Excerpt: Making My Pitch
The following is an excerpt from Making My Pitch: A Woman’s Baseball Odyssey (Nebraska, 2017) by Ila Jane Borders with Jean Hastings Ardell. Ila Jane Borders is the first woman to win a men’s professional baseball game. She has been honored twice at the National Baseball Hall of Fame and was inducted in 2003 into the Baseball Reliquary’s Shrine of the Eternals. Jean Hastings Ardell is the author of Breaking into Baseball: Women and the National Pastime.
Beginning today, Borders will coaching one of eight teams in the inaugural Trailblazer Series, “a first-of-its-kind girls baseball tournament hosted in conjunction with Jackie Robinson Day.” You can learn more about the tournament at MLB.com. In honor of the tournament, we’re sharing a look at Borders’ own baseball beginnings.
From Chapter 1
Beginnings: Little League
1980, LA MIRADA, CALIFORNIA. BEGINNINGS. The first time I left home for baseball, I was about five years old. It was a short trip. When you walked into our front yard you saw that where other families had a garden, Dad had staked out a baseball diamond. First base was a tree with an old tire hanging from a branch, where we liked to swing when we weren’t playing ball. Second base was the lemon tree; and another tree served as third. To be safe you had to grab the tree trunks and hold on (like the stakes used in the nineteenth- century game of town ball). But home plate was real—I don’t know where Dad found it—with six-inch metal spikes that he hammered into the ground, like he meant it to stay there forever.
We lived in La Mirada, a hilly suburb southeast of Los Angeles that was paradise for kids’ sports. All the kids in the neighborhood showed up to play ball in our yard. We’d play until it was dark, and sometimes the next morning you would see aluminum bats and leather mitts scattered on our grass, left out from yesterday’s game. If we got hungry we grabbed an instant snack: the best tangerines you’ve ever tasted from one of the trees in our yard. In our family, we kids were not allowed to stay indoors unless it was raining— and hey, it hardly ever rains in Southern California.
Our porch was littered with empty Budweiser cans, usually crushed, as if Dad had squeezed out the last drop of brew. When he first courted Mom, he arrived to pick her up in a red Corvette. Dad sat there, waiting for her to come out of the house and jump in. This had concerned Mom’s conservative parents, as she was a very naïve seventeen, and so they walked her out to the car. When they looked into the Corvette, I expect that they saw the stuff of a semipro ballplayer: gym bag, sweaty towels, faded baseball caps, and empty beer cans.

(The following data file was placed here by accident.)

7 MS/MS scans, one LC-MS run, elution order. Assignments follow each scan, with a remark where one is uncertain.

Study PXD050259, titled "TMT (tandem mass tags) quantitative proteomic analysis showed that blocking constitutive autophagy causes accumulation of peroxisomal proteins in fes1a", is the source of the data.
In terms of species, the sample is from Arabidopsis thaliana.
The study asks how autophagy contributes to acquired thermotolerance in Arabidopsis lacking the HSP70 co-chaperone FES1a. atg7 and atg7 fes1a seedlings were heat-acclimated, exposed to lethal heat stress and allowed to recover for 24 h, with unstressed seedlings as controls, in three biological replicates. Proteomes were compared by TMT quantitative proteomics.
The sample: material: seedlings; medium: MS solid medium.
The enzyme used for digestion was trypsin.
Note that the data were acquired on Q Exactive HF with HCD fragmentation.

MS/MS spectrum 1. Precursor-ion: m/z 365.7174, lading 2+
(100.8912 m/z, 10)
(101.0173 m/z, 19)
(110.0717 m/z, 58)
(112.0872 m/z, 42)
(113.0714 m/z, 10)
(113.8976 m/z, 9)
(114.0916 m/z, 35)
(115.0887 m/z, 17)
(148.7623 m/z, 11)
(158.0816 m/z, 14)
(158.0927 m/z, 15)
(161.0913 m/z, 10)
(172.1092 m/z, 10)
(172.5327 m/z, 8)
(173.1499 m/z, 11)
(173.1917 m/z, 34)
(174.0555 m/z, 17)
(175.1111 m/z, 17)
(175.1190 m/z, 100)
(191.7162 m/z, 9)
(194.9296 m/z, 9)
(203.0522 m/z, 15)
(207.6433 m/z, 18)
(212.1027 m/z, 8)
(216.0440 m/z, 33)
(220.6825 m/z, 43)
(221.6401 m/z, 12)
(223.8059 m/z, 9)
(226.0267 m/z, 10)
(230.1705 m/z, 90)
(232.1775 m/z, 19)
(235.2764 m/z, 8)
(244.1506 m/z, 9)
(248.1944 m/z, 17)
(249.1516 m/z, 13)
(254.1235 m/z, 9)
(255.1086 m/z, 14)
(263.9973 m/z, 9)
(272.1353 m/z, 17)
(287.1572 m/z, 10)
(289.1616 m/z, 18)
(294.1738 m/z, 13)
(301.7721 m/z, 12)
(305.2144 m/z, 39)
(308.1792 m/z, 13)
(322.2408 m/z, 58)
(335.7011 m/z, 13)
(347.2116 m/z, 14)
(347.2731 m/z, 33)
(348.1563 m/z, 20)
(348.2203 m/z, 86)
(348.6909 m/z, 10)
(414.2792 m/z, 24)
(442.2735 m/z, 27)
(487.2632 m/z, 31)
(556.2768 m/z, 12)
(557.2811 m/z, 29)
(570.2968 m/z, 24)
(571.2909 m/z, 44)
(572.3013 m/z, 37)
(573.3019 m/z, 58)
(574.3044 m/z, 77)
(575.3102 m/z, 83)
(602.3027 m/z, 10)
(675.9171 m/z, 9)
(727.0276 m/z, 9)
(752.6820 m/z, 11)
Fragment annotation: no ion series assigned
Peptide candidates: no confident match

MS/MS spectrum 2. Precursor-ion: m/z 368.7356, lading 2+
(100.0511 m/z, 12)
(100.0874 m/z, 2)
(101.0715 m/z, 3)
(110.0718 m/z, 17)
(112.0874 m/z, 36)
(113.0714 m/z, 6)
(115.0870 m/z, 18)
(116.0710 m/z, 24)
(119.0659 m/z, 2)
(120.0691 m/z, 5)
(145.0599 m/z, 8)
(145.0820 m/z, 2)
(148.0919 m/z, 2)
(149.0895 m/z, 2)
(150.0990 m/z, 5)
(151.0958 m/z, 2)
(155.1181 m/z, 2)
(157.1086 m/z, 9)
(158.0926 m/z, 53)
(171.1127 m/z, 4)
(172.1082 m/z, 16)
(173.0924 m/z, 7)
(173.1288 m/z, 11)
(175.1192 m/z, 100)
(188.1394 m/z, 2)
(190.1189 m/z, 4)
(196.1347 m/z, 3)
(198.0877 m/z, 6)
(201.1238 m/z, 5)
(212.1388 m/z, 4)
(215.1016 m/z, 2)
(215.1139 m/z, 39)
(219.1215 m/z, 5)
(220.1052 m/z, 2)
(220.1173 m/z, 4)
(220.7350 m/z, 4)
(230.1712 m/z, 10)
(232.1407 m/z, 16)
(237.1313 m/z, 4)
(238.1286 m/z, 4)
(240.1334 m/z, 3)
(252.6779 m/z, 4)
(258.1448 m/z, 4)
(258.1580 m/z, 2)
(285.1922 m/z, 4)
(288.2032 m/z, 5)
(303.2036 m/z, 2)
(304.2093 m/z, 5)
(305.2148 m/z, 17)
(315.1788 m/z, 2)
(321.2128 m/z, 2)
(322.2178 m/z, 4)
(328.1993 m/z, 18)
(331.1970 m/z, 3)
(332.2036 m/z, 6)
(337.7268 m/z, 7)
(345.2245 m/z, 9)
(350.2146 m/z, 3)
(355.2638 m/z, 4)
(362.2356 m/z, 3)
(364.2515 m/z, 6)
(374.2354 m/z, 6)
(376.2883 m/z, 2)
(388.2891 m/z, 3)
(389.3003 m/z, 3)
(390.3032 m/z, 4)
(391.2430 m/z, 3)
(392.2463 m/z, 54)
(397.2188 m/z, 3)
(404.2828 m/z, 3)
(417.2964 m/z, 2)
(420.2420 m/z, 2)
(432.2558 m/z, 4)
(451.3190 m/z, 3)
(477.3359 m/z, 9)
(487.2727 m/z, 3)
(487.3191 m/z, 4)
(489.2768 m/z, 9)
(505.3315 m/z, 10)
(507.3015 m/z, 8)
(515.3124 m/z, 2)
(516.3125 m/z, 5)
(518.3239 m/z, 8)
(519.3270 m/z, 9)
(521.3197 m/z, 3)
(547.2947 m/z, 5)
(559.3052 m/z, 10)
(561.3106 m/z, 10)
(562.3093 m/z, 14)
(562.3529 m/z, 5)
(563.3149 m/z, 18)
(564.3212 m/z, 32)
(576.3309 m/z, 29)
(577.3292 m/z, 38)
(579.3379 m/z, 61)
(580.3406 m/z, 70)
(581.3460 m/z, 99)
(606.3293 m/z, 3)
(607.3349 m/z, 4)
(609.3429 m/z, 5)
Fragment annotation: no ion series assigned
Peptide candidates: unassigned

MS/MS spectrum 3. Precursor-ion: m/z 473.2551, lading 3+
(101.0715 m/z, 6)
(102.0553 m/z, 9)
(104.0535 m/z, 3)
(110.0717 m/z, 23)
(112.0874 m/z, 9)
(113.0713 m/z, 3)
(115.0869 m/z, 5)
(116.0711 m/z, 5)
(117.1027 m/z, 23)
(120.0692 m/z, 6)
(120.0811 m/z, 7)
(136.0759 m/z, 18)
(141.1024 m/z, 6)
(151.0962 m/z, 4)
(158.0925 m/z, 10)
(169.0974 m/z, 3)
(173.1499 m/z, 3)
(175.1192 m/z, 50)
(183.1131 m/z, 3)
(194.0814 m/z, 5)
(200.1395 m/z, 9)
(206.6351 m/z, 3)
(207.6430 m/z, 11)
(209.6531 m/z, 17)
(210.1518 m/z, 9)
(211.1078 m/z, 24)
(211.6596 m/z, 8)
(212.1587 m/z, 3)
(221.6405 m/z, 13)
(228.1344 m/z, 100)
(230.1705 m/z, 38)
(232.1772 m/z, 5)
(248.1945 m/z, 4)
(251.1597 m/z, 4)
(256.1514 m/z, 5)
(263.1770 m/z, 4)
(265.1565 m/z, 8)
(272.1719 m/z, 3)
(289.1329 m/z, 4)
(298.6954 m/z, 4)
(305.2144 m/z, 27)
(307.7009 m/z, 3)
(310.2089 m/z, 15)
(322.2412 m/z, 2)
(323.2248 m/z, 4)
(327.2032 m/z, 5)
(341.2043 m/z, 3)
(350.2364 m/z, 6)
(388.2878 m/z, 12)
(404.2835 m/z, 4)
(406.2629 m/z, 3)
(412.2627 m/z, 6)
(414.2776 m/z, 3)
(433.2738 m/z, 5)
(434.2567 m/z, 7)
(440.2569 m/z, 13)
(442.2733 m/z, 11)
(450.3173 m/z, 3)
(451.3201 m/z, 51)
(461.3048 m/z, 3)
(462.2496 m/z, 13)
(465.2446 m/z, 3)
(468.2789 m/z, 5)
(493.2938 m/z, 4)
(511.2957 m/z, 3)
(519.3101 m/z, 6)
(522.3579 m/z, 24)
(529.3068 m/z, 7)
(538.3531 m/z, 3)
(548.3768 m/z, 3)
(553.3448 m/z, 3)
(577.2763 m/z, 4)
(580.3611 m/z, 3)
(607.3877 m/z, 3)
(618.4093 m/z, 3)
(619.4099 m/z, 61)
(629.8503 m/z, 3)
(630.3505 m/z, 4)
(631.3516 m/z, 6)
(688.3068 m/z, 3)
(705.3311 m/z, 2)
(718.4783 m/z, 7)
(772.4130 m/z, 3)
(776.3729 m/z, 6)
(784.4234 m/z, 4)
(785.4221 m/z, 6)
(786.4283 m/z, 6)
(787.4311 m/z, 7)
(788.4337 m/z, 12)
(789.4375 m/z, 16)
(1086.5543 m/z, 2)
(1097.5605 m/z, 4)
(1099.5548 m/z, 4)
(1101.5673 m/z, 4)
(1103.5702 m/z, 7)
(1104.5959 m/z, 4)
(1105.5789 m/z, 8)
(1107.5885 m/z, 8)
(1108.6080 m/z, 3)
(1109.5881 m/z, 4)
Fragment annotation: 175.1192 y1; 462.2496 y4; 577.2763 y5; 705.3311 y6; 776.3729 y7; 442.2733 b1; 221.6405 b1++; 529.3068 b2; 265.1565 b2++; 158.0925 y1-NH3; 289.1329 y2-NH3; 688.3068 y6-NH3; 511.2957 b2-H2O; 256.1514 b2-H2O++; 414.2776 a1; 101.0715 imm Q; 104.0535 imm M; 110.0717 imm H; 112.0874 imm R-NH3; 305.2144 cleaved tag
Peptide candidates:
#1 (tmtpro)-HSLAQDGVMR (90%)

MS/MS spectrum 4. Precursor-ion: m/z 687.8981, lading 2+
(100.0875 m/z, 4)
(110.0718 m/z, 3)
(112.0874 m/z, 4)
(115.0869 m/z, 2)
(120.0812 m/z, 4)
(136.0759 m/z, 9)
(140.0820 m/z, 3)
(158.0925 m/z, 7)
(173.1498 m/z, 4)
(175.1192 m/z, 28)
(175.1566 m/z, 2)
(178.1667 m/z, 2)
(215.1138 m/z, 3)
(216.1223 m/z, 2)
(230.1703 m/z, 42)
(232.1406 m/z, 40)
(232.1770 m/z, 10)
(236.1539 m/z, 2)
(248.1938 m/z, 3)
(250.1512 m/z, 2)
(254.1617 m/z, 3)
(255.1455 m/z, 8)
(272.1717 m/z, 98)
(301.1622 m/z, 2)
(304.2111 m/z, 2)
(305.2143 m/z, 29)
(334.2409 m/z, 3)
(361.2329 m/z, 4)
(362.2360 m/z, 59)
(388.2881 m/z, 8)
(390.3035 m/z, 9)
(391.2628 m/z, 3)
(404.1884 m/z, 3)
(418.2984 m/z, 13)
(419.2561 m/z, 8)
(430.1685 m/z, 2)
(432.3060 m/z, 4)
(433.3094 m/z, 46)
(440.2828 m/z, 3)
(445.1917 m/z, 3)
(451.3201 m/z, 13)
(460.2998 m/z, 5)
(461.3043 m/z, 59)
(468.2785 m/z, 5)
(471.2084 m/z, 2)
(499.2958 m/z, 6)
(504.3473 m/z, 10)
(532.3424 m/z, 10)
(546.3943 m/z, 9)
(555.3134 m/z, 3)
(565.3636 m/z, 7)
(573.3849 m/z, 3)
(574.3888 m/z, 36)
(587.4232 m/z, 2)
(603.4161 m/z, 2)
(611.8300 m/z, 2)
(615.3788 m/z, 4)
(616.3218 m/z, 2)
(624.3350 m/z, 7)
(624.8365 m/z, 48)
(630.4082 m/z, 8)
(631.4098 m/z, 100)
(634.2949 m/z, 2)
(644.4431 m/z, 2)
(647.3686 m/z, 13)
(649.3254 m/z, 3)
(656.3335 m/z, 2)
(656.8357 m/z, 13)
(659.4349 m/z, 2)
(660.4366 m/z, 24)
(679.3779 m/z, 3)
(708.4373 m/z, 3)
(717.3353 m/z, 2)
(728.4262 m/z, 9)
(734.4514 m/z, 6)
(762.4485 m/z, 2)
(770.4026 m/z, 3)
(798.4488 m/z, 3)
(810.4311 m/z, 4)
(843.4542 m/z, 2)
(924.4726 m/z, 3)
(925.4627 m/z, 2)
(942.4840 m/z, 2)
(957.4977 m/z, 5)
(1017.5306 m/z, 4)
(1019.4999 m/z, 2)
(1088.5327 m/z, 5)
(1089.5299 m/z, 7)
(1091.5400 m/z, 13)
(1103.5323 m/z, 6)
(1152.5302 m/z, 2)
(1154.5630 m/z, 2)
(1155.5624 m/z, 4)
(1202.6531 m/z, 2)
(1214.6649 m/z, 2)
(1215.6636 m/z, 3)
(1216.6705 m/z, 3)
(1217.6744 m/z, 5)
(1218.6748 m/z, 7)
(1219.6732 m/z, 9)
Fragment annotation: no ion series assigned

Dad was my first and best baseball coach. I think the idea to help me develop my skills began early: when I was an infant, he noticed that I was struggling to feed myself with a spoon—until I picked up the spoon with the other hand, my left hand. Dad said that he immediately thought, Well, left-handed pitchers don’t grow on trees. After I broke a few windows batting on our front-yard diamond, he started taking me to Behringer Athletic Park to work on the fundamentals. Could not have cared less that I was a girl—he worked on my pitching and hitting and fielding as if I were headed to the major leagues. So it felt like a natural move from our front- yard field onto an organized team. I began playing Little Miss Softball at age six and did well. In my second season I was invited to play on an all-star traveling team. That meant weekend tournaments and playing year-round. Being on the field became my second home, but something was missing, and I knew what it was.
When I was eight years old, Dad took me to a ball game at Dodger Stadium. I saw one of the African American players—I want to say it was Dusty Baker, the Los Angeles Dodgers left fielder in 1983—go long, and it sparked something in me. That same summer I was tossing a baseball around in our front yard when I looked—I mean really looked—at the ball in my hand. It was smaller and harder than the one we used in girls’ softball. Besides, pitching underhand, like we did in softball, had never felt quite right. I wanted to pitch overhand, like they did in the big leagues. At night I began to dream of playing in the major leagues. And so began my campaign with Dad to put me into baseball so I could pitch. Finally he said, “Okay. But if you’re going to play with the boys, you are going to wear your hair long, so everyone knows you’re a girl.”